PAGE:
Should You Put Your Cat on Medication?

Dr. O'Brien and Tuna
Dr. O\’Brien and Tuna

Today’s guest post by Dr. Anna O’Brien explores the option of anti-anxiety medications to help cats’ behavioral problems. Dr. O’Brien has first hand experience with her own cat, Tuna, who is currently on Prozac. I’m looking forward to your thoughts on the topic!

When to Put Your Cat on Prozac
by Anna O’Brien, DVM

“Kitty Prozac” is currently a hot topic in the veterinary and animal behavioral communities. Often seen as a last resort, medicating our pets to alter their behavioral status may seem to some people as an “easy out” to fixing complex behavioral problems. However, understanding the basis of these problems helps illustrate why sometimes medication may be the only solution, especially when the last resort may lead to pet relinquishment.

With any new behavioral problem, first take your cat for a thorough medical evaluation. Next, assess litter type and litter box size, placement, location, and number to see if changes there might solve the problem. You can also try other behavior modifications such as pheromones. If you are still unable to prevent your cat from engaging in inappropriate elimination, you are dealing with what is called a “learned aversion.” This means that although there may be nothing wrong with the litter box situation, your cat has come to associate elimination in the litter box with negative experiences, be it pain or other types of stressors. In order to circumnavigate this learned aversion, anxiolytics (medications which decrease anxiety, such as Prozac) can help immensely.

Currently, fluoxetine (the drug name for the trade name Prozac) is available on the veterinary market for use with dogs to help manage separation anxiety (under the brand name Reconcile) and veterinarians have begun using this drug to manage feline elimination problems as well. This drug can be used for a range of cat behavior issues, from urine spraying to defecating outside the box.

Fluoxetine increases serotonin levels in the central nervous system. Serotonin is a neurotransmitter involved in facilitating social interactions, coping mechanisms, and adaptability. Absorbed extremely well orally, this drug is administered to cats most commonly in pill form. This medication is also available through compounding pharmacies as a transdermal application.

It usually takes a few weeks to a month on this medication before an owner begins to see corrections in litter box behavior, since the onset of this drug’s action can be slow. Some cats can gradually be weaned off the drug after four to six months. Others seem to need to be on it for the remainder of their lives.

Fluoxetine is a prescription drug and should only be prescribed and purchased through your veterinarian. The most common side effects reported in cats taking fluoxetine are lethargy and anorexia, and to a lesser extent hyperactivity, irritability, and other behavioral changes. If you’ve started your cat on medication and begin to see side effects, note their duration and severity and talk to your veterinarian. In some instances a re-calculation of the dose may be required, while other times, cessation of the drug may be warranted.

There are a handful of other drugs on the human pharmaceutical market that are sometimes used for feline behavioral problems, drugs such as the tricyclic antidepressant clomipramine and diazepam (Valium). Your veterinarian can help decide which is the most appropriate choice for your cat, while working closely with you to help solve this problem.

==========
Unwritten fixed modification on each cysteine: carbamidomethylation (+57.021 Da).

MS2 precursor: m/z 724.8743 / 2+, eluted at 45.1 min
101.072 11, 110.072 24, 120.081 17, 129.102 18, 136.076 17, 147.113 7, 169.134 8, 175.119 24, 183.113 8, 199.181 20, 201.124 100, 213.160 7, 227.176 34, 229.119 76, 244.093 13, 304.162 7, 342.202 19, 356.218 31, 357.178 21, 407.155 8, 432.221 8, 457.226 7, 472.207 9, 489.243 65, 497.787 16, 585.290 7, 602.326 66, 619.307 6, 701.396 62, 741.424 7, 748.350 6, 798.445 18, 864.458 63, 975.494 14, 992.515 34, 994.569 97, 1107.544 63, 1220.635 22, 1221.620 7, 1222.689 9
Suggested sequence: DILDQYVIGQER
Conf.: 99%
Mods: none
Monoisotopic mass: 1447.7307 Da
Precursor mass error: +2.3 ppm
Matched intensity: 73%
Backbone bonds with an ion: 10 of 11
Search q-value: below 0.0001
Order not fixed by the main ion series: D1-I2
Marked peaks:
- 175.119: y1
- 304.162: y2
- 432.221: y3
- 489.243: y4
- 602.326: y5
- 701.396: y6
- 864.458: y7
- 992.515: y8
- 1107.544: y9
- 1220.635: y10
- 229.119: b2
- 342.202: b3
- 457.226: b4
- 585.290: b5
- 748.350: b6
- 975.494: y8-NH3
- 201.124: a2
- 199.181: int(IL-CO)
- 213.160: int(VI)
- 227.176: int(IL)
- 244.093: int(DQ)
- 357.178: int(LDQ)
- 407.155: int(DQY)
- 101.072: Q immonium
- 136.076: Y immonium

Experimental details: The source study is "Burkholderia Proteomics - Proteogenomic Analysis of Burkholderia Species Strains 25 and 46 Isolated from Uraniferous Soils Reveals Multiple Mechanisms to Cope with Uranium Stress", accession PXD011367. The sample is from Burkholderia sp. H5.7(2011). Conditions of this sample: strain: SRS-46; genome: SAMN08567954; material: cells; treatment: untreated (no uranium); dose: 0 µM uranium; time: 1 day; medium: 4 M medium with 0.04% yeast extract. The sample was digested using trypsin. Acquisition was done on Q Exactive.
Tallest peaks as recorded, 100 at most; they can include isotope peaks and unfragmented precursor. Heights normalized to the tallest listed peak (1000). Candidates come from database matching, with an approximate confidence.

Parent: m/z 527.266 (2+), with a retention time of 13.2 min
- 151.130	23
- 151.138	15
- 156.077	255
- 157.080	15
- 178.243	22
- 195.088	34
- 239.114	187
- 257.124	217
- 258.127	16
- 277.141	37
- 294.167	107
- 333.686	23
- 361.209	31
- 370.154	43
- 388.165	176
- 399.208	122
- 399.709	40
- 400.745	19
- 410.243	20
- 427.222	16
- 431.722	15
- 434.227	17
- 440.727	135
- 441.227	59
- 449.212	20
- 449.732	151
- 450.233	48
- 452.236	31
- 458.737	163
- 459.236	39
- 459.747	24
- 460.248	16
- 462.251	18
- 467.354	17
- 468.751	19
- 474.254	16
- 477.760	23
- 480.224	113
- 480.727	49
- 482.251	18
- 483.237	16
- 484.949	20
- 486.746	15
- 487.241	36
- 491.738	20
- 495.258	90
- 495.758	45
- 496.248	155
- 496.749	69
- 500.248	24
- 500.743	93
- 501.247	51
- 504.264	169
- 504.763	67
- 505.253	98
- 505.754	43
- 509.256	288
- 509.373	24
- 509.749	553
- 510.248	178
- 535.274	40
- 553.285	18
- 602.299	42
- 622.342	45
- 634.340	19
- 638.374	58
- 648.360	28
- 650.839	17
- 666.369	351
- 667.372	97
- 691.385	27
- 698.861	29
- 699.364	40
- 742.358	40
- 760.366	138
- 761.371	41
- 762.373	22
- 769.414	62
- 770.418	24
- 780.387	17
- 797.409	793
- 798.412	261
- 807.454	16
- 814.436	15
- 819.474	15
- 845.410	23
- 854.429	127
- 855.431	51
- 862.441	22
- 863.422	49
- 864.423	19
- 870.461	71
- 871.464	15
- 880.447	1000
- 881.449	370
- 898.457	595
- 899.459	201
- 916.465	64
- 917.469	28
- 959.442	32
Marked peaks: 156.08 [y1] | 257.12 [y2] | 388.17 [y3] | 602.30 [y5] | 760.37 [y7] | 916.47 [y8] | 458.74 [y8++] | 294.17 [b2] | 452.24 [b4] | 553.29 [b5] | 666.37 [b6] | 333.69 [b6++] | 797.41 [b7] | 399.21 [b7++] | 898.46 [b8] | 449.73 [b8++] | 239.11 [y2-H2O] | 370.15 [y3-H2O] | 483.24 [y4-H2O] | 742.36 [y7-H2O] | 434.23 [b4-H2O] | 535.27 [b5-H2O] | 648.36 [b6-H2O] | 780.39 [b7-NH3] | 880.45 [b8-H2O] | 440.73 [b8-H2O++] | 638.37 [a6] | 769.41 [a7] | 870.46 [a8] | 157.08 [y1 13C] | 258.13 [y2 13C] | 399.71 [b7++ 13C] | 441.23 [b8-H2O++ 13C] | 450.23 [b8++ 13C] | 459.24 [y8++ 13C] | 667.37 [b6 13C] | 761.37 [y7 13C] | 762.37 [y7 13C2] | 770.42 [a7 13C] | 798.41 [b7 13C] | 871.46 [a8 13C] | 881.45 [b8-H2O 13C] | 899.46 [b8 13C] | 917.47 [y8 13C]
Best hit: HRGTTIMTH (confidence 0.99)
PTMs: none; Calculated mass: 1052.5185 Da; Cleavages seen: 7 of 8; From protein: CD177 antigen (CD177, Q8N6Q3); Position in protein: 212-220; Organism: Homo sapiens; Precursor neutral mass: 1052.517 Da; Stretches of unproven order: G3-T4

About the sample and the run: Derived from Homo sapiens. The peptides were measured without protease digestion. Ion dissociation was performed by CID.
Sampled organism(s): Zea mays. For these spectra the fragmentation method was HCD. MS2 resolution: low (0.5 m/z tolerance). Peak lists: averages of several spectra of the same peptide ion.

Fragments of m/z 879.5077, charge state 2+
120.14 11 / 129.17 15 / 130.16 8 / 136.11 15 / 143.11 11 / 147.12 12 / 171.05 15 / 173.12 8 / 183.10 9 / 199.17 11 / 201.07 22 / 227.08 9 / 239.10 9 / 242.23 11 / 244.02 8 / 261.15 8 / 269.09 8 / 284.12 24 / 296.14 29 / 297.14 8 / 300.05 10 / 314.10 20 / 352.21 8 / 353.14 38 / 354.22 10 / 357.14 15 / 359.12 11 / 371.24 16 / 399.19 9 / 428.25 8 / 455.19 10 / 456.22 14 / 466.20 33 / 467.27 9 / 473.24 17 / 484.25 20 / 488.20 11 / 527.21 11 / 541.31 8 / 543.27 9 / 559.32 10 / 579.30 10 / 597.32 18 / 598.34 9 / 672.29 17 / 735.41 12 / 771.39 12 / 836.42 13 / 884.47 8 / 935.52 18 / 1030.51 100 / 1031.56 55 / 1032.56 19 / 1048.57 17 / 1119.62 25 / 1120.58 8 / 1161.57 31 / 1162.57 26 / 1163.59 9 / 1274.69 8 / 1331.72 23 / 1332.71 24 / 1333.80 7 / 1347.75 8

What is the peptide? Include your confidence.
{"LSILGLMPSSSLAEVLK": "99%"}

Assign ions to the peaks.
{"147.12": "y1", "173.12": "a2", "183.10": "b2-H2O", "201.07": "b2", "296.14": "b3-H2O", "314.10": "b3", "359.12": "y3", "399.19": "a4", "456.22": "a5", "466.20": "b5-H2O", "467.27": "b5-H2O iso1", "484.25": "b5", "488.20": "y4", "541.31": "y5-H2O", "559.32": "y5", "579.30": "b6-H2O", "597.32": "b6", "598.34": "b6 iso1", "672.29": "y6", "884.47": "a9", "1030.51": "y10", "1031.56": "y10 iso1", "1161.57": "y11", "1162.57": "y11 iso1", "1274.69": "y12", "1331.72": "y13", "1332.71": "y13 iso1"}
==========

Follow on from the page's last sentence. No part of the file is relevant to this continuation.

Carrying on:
Anna O’Brien is a veterinarian in central Maryland. In addition to her practice, she also volunteers her time at local animal shelters, working with cats and dogs awaiting adoption. Currently, she shares her home with a Lab mix named Shadow and three cats: Tuna, Scabs, and Amber. Tuna himself is currently on Prozac for reasons Anna doesn’t want to embarrass him about. In her spare time, Anna writes on various veterinary topics. Visit her weekly online column “The Hoof Beat”, follow her on Twitter or visit her web site.


  1. This article was VERY helpful! We have 4 cats, our next to youngest is 2yrs old and started urinating in various locations around the house about 5 months ago. We thought it was a change in litter, so we went back to what we werer using prior to her urinating around the house… that helped for a time. Lately it has gotten worse, no matter how clean the boxes are. UTI test showed no infection. She also started pulling out her fur around the same time as the urinating and we noticed that the other femail cat (4 yrs old) started “picking on” the younger female. Our Vet is now thinking that it could be an anxiety issue and has recomended prozac. Your article has given me a lot of hope that this treatment will work…. thank you!

  2. Dear Dr. O’Brien:
    I was very interested in your article a bouts ‘kitty prozac’ as I just started my 10 year old female Bengal on it yesterday. She’s always had litter box issues but they’ve grown exponentially within the last 4-6 weeks. I do not know the cause. She’s a very affectionate and playful cat but she just seemed always want to pee in our bed. Four times in about two weeks was just too much so we locked her out of our room. She was not pleased and found the couch a good substitute for our bed. Needless to say, after a very through exam and urine test she was found to be tip top shape and so the Prozac has begun. How do you administer the drug? I cannot ‘pill’ my cat, Nikki. Too stressful for everyone involved. I’ve been pouring out some and mixing it with her wet food. She still hasn’t had an entire 10mg pill yet. She’s only 12.75lbs so I thought if I gave her most of a pill a couple of times a day that would work.